Ah. It must’ve been a very special atmosphere at the show you played in Liverpool on 3/11.
Kawasaki: We launched right into it, wanting our thoughts to reach all the way to Japan. We couldn’t return to Japan and we weren’t even able to properly contact our families to make sure they were safe. We were so worried, but we wanted to put on a good show, directing our energy to Japan while also conveying that to the locals.
How was it after you came back to Japan? For me, I couldn’t help but feel out of it for quite a while, even though in my head I knew we’d experienced an awful disaster.
Kawasaki: I learned about this on the news… earthquake drunkenness, was it? After we got back, many of my friends would suddenly look surprised and say “did it just shake right now?“
Niitome: Then there was the power plant issue which I strongly felt people were trying to avoid talking about. This is going to sound extreme, but I thought people were buying into a false sense of security and I seriously thought we were all going to get contaminated and die. Since then, I’ve started thinking more about the way I live my life. It was a turning point for me.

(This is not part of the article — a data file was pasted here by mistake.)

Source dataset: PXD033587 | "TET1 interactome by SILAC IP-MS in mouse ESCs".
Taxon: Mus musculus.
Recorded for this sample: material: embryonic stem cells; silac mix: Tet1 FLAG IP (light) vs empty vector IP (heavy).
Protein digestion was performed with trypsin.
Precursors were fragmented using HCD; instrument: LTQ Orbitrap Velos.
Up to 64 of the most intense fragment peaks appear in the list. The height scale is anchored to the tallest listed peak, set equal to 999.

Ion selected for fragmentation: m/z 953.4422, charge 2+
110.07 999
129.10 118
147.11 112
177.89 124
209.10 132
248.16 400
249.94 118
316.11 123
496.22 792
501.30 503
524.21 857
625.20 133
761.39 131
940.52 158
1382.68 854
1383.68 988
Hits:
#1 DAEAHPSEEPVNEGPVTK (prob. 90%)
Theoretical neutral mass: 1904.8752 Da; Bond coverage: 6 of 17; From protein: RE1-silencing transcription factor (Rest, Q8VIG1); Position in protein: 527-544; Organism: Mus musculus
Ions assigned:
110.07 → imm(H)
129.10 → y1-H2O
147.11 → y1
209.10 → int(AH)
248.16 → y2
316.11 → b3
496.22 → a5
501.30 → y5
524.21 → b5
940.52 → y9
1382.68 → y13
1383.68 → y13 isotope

After that, mouse on the keys released the audio of a session with Aku for charity and gathered goods at Shimokitazawa ERA which you then personally delivered to the areas affected by the earthquake.
Kawasaki: We felt like we wanted to do something after we got back. After seeing toe release “ordinary days”, I started thinking about what I could do. Right before we headed out on our European tour, we did a session with Aku. We thought it was a good show and after listening to the audio, we thought we may as well release it. Then 3/11 happened, and we decided to release the audio from that session but donate the proceedings to charity. Senoo GEE of Aku is from Miyagi and his house was damaged in the disaster, and places like Onagawa and Ishinomaki are also featured in Aku’s lyrics.